Stephen O'Keefe

Stephen O'Keefe ran unopposed during the November 2018 midterm election to win his first term at Goodhue County attorney.

In 2018, Goodhue County applied for and received a four-year, $500,000 grant through the U.S. Department of Justice to begin a Treatment Court. This idea became operational in April 2019, when the Goodhue County Treatment Court officially opened its doors.

Treatment Courts, also referred to as Drug Courts, have been in existence since the late 1980s. They were developed in response to the growing national problem of drug abuse and addiction. Specifically, the courts were designed to reduce continued involvement in the criminal justice system and to proactively address multiple collateral issues that can act as barriers to rehabilitation and long term sobriety.  These issues include, but are not limited to: housing, employment, education, mental health, and maintaining valid driver’s licenses. 

Evidence-based practices are used in treatment courts to tailor individualized, appropriate services for participants in the program. The goal of treatment courts is to engage participants in treatment long enough to end the cycle of recidivism as well as successfully treat their substance use and mental health disorders. 

In the treatment court approach, the court works closely with prosecutors, public defenders, probation officers, social workers, treatment professionals, law enforcement, and other justice system partners to develop a strategy that will pressure an offender into completing a treatment program and abstaining from repeating the behaviors that brought them into the criminal justice system.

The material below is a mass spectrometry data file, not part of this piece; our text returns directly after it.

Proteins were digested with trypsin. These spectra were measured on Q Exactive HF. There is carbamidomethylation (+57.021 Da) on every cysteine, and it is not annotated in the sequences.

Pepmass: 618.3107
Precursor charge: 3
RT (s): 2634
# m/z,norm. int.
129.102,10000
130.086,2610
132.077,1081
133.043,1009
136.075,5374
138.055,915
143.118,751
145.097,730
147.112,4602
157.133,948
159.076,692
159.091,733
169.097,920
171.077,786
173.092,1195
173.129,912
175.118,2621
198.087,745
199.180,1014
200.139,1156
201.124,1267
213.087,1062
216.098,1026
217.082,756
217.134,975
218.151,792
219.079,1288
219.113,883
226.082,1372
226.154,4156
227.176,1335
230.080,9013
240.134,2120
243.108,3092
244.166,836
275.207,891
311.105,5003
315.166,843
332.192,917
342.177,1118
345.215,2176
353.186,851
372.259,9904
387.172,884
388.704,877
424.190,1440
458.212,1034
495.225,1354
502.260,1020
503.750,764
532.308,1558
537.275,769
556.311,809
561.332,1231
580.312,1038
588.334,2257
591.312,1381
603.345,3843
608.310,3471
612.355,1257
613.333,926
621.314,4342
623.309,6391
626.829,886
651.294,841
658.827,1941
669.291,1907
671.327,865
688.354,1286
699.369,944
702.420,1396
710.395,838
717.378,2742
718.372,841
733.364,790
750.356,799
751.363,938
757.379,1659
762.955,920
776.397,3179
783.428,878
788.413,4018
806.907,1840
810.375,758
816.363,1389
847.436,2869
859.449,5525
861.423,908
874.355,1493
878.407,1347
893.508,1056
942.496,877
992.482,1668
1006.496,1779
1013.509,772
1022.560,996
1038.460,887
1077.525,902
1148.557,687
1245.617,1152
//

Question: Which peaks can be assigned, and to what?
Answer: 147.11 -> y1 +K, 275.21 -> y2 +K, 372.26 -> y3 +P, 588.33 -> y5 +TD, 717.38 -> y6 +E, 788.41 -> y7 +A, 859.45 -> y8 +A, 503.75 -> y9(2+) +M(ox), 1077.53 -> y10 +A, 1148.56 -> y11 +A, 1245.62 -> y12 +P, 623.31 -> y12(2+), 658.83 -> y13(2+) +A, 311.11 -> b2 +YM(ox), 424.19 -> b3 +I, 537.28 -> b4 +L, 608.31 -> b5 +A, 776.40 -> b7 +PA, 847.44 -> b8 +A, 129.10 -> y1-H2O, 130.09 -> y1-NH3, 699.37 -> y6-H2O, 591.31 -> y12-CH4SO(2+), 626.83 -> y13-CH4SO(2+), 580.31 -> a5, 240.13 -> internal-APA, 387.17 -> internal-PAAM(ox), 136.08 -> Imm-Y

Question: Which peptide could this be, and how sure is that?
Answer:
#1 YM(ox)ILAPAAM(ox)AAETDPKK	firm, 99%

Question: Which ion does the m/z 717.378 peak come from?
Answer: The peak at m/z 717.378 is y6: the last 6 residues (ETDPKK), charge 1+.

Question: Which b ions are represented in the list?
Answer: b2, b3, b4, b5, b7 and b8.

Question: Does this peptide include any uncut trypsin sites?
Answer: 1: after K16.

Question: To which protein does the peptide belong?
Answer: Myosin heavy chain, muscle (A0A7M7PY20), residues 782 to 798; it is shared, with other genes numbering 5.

As perfected over time, this approach has proven very effective. In fact, a report by the Minnesota Judicial Branch identifies treatment courts as the single most successful intervention in our nation's history for helping people living with substance use and mental health disorders out of the justice system and into lives of recovery and stability. 

With just over two years under its belt, the Goodhue County Treatment Court continues to show great promise. Interest in the program is strong and the graduates have demonstrated outcomes consistent with the research. To date, the Goodhue County Treatment Court has received 96 referrals, of which 30 individuals were accepted after meeting eligibility criteria. Of the 30 in the program, there are currently 17 active participants, eight have successfully completed the program and graduated, and five have been terminated for non-compliance or moved out of Goodhue County. 

Goodhue County Treatment Court expects a lot from the participants. It is not easy and there are certainly struggles, but for those who stick with it the benefits are many. Participants report the longest period of sobriety in their adult lives; reunification with children and family; stable housing and employment; new positive relationships; and an overall more positive outlook on the future with a desire to maintain sobriety.

 Hearing their stories of growth and change is inspiring. From a public safety perspective, with only one exception, there have been no instances of recidivism involving new criminal charges, particularly among graduates. 

These are good signs that the program is working and the investment is paying off. When implemented correctly, treatment courts continue to provide an alternative that improves public safety, provides life changing services, and ultimately saves taxpayer dollars.

Stephen O'Keefe is the Goodhue County attorney.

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